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IG finds GSA interference in contract negotiations

Jun. 5, 2013 - 06:00AM   |  
By JIM McELHATTON   |   Comments
A report from the office of Brian Miller, inspector general of the General Services Administration, found agency interference in contract negotiations with three companies in 2011.
A report from the office of Brian Miller, inspector general of the General Services Administration, found agency interference in contract negotiations with three companies in 2011. (Thomas Brown/Staff)

General Services Administration managers strong-armed their own contracting officials during negotiations with three large technology contractors, ultimately forcing the agency to pay higher prices while demoralizing acquisition staff, according to a watchdog report.

The GSA Office of Inspector General found in a report released Tuesday that the companies — Oracle, Carahsoft and Deloitte — all complained to GSA management in 2011 about contracting officials raising concerns about their contracts.

But instead of backing their own contracting officers, GSA managers — whom the IG report did not identify — took the side of contractors, resulting in questionable pricing, terms and conditions, according to the report.

Overall, the three companies held contracts worth about $900 million.

“This kind of intervention undermines the integrity of the procurement process,” IG Brian Miller said in an interview. “Contracting officers should get the best prices for taxpayers, and they should be supported in doing so.”

In the case of Deloitte, the IG found company officials were dissatisfied with talks about its offer for a new contract in 2011 as well as with restrictions placed on an existing contract. Company officials met with unnamed managers at GSA’s Federal Acquisition Service asking that the contracting officer be removed.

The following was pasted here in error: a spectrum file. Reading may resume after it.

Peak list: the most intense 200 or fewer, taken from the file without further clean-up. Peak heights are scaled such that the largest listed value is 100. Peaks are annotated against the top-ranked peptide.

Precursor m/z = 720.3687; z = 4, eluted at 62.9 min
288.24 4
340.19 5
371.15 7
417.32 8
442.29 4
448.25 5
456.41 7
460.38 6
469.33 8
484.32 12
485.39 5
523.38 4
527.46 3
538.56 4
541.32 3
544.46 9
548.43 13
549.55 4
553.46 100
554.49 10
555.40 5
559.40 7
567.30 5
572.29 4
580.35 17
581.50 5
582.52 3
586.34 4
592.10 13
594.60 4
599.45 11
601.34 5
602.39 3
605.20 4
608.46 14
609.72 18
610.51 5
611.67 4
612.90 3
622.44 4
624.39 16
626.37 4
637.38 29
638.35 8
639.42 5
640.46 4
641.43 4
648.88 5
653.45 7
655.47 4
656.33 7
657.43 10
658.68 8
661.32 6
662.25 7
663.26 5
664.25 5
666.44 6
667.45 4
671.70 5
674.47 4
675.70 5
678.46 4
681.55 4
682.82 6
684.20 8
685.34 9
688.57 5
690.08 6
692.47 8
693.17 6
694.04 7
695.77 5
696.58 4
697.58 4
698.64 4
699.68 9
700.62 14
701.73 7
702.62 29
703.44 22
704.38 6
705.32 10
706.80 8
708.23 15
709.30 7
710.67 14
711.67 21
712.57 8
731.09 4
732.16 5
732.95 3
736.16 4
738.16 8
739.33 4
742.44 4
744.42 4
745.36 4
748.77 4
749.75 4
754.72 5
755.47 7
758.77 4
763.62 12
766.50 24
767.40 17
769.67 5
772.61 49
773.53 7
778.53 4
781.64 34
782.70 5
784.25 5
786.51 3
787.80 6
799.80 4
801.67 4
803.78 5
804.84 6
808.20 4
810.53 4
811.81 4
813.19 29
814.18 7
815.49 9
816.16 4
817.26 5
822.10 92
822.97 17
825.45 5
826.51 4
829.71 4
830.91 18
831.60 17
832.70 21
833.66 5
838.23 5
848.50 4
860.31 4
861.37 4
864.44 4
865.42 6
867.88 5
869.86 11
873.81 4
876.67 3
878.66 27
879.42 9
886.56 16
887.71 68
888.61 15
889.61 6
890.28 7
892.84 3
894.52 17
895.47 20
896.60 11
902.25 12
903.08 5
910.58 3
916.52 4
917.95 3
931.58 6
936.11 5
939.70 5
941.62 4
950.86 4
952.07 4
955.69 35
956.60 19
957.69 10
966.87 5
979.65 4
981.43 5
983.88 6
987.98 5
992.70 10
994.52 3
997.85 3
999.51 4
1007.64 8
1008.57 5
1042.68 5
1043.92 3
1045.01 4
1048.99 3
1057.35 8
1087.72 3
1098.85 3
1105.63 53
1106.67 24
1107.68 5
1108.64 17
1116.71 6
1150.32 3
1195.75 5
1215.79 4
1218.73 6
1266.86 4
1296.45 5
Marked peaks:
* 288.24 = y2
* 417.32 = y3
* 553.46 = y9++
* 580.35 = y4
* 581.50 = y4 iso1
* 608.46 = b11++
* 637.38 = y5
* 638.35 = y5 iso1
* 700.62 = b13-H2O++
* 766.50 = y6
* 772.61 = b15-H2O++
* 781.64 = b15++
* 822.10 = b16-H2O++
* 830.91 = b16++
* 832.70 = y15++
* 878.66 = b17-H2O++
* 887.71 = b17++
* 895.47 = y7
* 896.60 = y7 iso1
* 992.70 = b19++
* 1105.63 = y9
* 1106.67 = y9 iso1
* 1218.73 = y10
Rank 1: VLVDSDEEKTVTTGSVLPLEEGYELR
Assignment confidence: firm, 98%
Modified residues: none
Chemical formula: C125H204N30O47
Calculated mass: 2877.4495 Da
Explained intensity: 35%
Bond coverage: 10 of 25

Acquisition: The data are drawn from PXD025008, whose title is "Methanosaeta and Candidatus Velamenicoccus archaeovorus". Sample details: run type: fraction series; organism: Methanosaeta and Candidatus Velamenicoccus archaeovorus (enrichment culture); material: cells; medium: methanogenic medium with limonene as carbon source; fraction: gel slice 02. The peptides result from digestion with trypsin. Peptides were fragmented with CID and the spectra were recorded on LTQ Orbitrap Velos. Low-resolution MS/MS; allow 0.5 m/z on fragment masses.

Indeed, the contract was transferred to another office, the IG found. GSA directors, who are not named in the report, told the IG that the transfer was done because of workload issues, but the IG found no other contracts had been transferred and that no workload management study existed.

A new contracting officer later extended Deloitte’s contract.

“The OIG report raises serious concerns stemming from the management of three large contracts in 2011,” GSA spokeswoman Mafara Hobson said in a statement.

“Under GSA’s new leadership, the agency has already taken action to address the OIG’s recommendations and will continue working to ensure the integrity of the procurement process.”

In a written response, FAS Commissioner Tom Sharpe told Miller that he’s ordered a review of the Deloitte and Carahsoft contracts to see whether they should be renegotiated or canceled.

He also said one unnamed supervisor has been placed on leave.

Neither Carahsoft nor Oracle officials responded to emails by deadline, but Deloitte issued a statement saying the company is studying the report.

“We believe our negotiations with GSA were at all times appropriate and conducted in good faith,” the company said in a statement emailed to Federal Times.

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